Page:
If this goes on much longer, I am going to start feeling sorry for Mitt Romney.
Romney’s campaign issued a blistering attack on President Obama for responding to the attacks on the U.S. embassies in Egypt and Libya by condemning the internet video that mocked the Prophet. “It’s disgraceful that the Obama administration’s first response was not to condemn attacks on our diplomatic missions, but to sympathize with those who waged the attacks,” said a statement released by the Romney campaign. The statement was embargoed until midnight, to keep the campaign’s already stated commitment not to go negative on 9/11.
The problems with the statement were several. First, the “response” to which the Romney campaign objected was not a response at all, and had been issued before the attacks on the embassies. Second, the statement came not from the Obama administration but from embassy officials in Cairo who were trying to defuse the mob that had gathered in front of their gates. Third, while we all enjoy, and none more than journalists, the rights accorded us by the First Amendment, depredations of others’ religions may be protected but it is hardly commendable. Would Mr. Romney condemn a statement objecting to a similarly disrespectful treatment of Jesus of Nazareth?
Of course, by morning the nation learned the grim news that the embassy attack in Libya had killed four Americans including our nation’s ambassador. Here was a chance for Romney to: a) correct or cover-up the mistakes in the initial statement; and b) back away from the whole episode by rightly noting that the death of a fellow American, killed in service to his nation, should not be the subject of a partisan campaign attack. Those who work on campaigns tend to reduce all reality to their own prospects and polls, but the attack in Libya was not launched with press releases and tweets. Lives had been lost. Decency alone counseled backing off the reckless charges of the prior night’s statement. Mr. Romney even had an obvious out: I do not hold the President responsible for a statement from the embassy in Cairo anymore than I hold myself accountable for a press release from my campaign staffers.
Instead, Romney doubled down in a nationally televised press conference late yesterday morning, trying to make political hay out of a tragedy. It was unseemly. Also, stupid. Unsurprisingly, GOP leaders began distancing themselves from Mr. Romney’s statements. Donald Rumsfeld came to his defense but that is a bit like receiving a compliment on one’s pork pies from a vegetarian.
There is much to fear about a Romney presidency, from turning Medicare from a guaranteed benefit program into a premium support plan, and cutting Medicaid, and more tax cuts for the super-rich. But, the biggest thing to fear might be a Romney foreign policy. Candidate Romney criticizes President Obama for “leading from behind” in the Mideast, but then offers precious few details about how he would treat Iran, or the Arab Spring, differently. Oh, yes, he and Bibi Netanyahu are good buddies and the President has a prickly relationship with Israel’s prickly Prime Minister, but Israel is more than Bibi Netanyahu. One has the suspicion that Romney’s foreign policy team would like to send in the Marines to deal with any and all crises, but they can’t really say that out loud. And, short of sending in troops, what precisely would Mr. Romney do differently from Mr. Obama? Well, like closing tax loopholes, we are told to wait and see. If you find the comments of candidate Romney worrisome, you might find the prospect of a President Romney confirming your fears.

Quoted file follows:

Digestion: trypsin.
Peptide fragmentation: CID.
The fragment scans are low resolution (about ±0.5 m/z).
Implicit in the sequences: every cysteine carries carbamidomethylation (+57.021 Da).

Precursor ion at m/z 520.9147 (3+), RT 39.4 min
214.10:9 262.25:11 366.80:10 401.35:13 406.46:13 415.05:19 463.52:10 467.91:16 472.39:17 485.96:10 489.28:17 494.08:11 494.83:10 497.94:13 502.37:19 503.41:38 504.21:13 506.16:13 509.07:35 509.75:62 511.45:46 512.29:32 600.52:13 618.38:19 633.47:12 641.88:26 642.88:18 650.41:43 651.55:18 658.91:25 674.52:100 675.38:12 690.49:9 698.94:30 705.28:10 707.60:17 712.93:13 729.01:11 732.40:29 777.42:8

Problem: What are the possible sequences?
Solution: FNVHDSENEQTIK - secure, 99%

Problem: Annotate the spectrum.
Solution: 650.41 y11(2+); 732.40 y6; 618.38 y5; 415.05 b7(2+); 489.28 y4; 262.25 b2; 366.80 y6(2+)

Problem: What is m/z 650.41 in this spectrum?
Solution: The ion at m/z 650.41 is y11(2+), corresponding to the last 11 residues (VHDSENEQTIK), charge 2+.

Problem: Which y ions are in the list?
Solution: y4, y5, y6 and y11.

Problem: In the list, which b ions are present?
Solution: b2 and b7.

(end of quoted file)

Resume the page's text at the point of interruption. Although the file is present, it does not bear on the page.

Romney is coming to look like someone who will say anything at anytime if he thinks it will help him win the election. Of course, all politicians do this: President Obama’s decision on the HHS mandate surely was influenced by his need to garner contributions of pro-choice groups. But, at least Obama made a case for his decision, not a very good one, on policy grounds. Romney simply asserts. After months and months of arguing that government does not create jobs, the private sector creates jobs, now his stump speech warns that the defense cuts his own running mate voted for will cause job losses and must be opposed on those grounds. Huh? After picking a running mate who really does want to change the very nature of Medicare, he attacks President Obama for cutting Medicare, even though the providers agreed to the cuts as part of the health care negotiations. Romney promises to keep the insurance companies from denying coverage because of pre-existing conditions, but does not explain how he can do that without the mandate the insurance companies demanded in exchange. Now, he condemns the White House for responding badly to a nasty event, even though it was not the White House and it was not a response. We were worried that Romney was another Thomas Dewey, someone incapable of connecting with the American people. He is turning into Sarah Palin, someone whose ambition has outrun his talents.
The election is still a long ways off, and Mr. Romney has a ton of money in the bank. He could turn this around. But, he needs to stop making self-inflicted gaffes. He needs to create a narrative for his campaign and stick to it. In the primaries, facing the likes of Newt Gingrich, Herman Cain and Rick Santorum, it might have been enough to dump millions of dollars in negative wins to garner 40% of the vote. But, in November, he will need 50% and he is facing an incumbent who is less susceptible to negative ads and who brings more in the way of political acumen to the encounter than Gingrich, Cain and Santorum put together. Most of all, Romney needs to find a way to make sure his campaign stops looking like the gang that couldn’t shoot straight.
Note to Readers: I am heading over the Georgetown's Conference on Domestic Religious Liberty issues this morning, so I shall not be putting up any further posts today.